So while I cannot say I have a favorite story, there are some subjects that I enjoy writing about more than others. When I’m working on a story that I really like, the words flow more freely, the letters get tapped into the keyboard quicker, and there are less intermissions with the recurring thought of “What’s next?”
One of those more recent stories was about the young man we met a few years ago in Israel whom we hire to drive us around the country since it became impossible to traverse Jerusalem by car or find parking in the city. For some reason, people have taken to the person of Bentzion Kuzin, a 40-year-old man from Bnei Brak who now lives in Jerusalem with his wife and two children.
I don’t know what it is about him that made such an impression, but maybe it is that aside from running a small transportation empire he is a one-man chesed machine who also drives like a maniac. He comes from a big family—I think he has 15 siblings—and if he cannot pick you up or meet your schedule he says he is sending one of his brothers. The only thing is that sometimes the replacement drivers are indeed his brothers and sometimes they are not.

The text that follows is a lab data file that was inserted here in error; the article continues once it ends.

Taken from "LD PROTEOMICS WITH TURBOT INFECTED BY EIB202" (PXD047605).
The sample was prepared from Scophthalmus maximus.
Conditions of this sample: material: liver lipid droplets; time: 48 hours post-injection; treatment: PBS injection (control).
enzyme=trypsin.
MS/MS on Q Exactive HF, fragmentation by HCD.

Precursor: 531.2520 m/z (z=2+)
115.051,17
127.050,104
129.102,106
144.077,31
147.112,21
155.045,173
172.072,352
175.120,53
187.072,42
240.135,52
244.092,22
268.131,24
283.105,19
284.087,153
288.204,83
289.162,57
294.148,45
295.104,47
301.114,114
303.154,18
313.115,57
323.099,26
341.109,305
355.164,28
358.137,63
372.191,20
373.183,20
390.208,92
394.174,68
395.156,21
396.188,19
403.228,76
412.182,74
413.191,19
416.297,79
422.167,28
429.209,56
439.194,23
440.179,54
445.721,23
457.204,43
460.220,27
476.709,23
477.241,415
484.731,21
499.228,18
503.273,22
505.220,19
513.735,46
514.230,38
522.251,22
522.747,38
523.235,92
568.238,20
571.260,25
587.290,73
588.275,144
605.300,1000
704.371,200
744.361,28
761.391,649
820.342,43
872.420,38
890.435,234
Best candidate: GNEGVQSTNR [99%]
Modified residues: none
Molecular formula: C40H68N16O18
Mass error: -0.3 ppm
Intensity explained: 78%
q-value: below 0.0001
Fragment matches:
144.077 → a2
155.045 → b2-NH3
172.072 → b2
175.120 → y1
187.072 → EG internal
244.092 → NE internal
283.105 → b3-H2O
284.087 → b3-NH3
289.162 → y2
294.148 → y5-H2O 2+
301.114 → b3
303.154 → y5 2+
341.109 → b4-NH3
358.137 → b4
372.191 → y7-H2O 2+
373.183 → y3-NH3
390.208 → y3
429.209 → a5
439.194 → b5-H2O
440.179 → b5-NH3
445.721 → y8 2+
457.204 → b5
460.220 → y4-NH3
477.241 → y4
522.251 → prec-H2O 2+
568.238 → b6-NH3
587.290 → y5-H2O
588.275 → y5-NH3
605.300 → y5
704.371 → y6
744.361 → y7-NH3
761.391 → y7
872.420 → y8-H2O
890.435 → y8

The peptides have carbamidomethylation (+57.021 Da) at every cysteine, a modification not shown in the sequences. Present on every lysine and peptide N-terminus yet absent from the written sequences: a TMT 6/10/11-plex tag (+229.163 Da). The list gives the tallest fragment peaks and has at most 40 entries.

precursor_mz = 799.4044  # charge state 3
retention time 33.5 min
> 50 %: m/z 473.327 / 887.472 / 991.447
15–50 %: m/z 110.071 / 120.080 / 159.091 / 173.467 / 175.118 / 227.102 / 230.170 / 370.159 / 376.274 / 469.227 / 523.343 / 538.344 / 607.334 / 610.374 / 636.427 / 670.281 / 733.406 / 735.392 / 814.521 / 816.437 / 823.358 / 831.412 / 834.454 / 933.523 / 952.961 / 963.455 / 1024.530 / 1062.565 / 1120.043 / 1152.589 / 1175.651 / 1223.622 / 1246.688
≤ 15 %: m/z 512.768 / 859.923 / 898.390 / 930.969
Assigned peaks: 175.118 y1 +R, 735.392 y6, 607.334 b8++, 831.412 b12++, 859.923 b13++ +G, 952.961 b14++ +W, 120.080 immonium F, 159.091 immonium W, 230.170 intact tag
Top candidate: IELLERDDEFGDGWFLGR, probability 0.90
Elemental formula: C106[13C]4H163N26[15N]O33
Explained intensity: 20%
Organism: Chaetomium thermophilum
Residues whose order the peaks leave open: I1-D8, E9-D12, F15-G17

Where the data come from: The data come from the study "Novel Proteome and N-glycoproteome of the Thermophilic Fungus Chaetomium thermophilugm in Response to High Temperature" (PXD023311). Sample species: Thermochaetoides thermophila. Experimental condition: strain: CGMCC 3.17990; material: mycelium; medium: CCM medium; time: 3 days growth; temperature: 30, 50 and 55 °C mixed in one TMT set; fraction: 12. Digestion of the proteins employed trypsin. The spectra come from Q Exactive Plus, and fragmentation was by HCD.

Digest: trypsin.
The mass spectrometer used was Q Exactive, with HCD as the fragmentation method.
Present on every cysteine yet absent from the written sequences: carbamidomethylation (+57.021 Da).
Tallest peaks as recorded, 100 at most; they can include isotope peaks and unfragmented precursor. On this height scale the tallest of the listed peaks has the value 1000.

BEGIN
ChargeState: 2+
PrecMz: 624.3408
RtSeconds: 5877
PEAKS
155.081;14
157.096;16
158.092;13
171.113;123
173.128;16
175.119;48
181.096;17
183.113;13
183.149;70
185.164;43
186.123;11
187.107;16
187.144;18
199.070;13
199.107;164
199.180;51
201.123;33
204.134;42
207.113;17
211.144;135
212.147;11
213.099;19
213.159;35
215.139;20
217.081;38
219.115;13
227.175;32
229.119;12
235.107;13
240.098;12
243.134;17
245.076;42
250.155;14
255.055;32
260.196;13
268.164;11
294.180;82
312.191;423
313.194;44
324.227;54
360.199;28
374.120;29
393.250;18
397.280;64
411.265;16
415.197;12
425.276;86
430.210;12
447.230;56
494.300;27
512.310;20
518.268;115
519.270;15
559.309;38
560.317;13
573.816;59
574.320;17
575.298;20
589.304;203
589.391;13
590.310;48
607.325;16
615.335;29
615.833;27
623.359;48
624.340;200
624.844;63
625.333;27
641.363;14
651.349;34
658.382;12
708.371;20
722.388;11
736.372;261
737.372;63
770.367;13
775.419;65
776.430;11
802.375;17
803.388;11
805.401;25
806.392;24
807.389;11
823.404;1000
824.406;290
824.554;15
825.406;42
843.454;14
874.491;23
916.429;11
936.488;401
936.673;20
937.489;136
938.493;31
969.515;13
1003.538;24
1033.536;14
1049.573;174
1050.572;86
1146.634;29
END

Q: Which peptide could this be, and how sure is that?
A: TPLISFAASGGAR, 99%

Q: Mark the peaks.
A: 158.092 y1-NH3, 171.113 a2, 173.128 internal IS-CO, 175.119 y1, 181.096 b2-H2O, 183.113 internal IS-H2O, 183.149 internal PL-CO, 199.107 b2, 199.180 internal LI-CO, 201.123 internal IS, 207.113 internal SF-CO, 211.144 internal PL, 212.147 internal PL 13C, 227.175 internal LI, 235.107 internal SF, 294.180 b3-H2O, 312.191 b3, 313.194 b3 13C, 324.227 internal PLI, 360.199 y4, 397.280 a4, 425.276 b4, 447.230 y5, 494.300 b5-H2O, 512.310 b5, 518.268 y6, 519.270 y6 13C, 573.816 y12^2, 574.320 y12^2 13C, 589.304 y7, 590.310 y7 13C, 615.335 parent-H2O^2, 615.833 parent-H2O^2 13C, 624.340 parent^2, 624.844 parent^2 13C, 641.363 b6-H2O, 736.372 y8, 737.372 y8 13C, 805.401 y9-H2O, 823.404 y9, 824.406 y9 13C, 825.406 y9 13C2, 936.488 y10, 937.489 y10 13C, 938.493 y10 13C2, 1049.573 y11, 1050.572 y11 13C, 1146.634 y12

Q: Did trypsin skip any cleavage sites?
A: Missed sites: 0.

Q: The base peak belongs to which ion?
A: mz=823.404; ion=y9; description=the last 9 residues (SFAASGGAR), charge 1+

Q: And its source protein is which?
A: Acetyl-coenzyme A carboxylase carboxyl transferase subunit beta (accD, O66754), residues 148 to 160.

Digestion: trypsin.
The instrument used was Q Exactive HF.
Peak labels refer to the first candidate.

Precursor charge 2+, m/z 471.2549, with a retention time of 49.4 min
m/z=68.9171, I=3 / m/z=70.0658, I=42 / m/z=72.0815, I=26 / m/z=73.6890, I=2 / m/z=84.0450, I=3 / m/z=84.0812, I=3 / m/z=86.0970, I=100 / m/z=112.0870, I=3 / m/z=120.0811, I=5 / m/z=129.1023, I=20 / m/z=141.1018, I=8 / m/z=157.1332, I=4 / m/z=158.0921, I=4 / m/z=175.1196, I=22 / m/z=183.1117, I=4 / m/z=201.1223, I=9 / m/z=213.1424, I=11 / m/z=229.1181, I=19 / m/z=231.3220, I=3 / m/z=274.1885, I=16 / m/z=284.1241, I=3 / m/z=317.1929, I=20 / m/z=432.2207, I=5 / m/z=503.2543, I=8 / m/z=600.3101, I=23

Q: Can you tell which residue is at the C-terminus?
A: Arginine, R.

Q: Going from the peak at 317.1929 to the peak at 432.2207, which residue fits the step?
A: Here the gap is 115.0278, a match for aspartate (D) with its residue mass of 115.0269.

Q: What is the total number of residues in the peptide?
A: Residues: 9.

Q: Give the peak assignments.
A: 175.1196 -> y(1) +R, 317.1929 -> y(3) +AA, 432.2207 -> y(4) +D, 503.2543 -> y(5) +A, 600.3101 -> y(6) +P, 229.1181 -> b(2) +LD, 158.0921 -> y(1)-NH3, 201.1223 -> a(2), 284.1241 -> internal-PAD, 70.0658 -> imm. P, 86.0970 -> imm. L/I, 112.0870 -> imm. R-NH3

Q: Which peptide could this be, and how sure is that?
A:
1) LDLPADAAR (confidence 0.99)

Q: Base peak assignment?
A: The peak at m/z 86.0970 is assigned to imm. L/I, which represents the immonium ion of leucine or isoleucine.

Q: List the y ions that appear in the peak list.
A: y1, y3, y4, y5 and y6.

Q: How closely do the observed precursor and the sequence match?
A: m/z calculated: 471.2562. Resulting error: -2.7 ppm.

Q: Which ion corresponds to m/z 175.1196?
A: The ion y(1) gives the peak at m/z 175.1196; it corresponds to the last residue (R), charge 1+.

I wrote about him eight weeks ago, and just about every week one or two people stop me to say that they like the story about the driver. Just this past Shabbos someone told me that he calls him when he is in Israel and feels the same way about him.
Here’s part of the story that I never mentioned. Bentzion has two developmentally challenged brothers but I do not know what the issues are. They live with his mother in Bnei Brak. I only mention that because at the end of the day he never tells me how much I owe him. He says that I can pay whatever I want and that if it is more than that day’s excursion is worth, the extra money will “go to my ‘broders.’” I love when he says that, which of course makes it impossible to overpay him.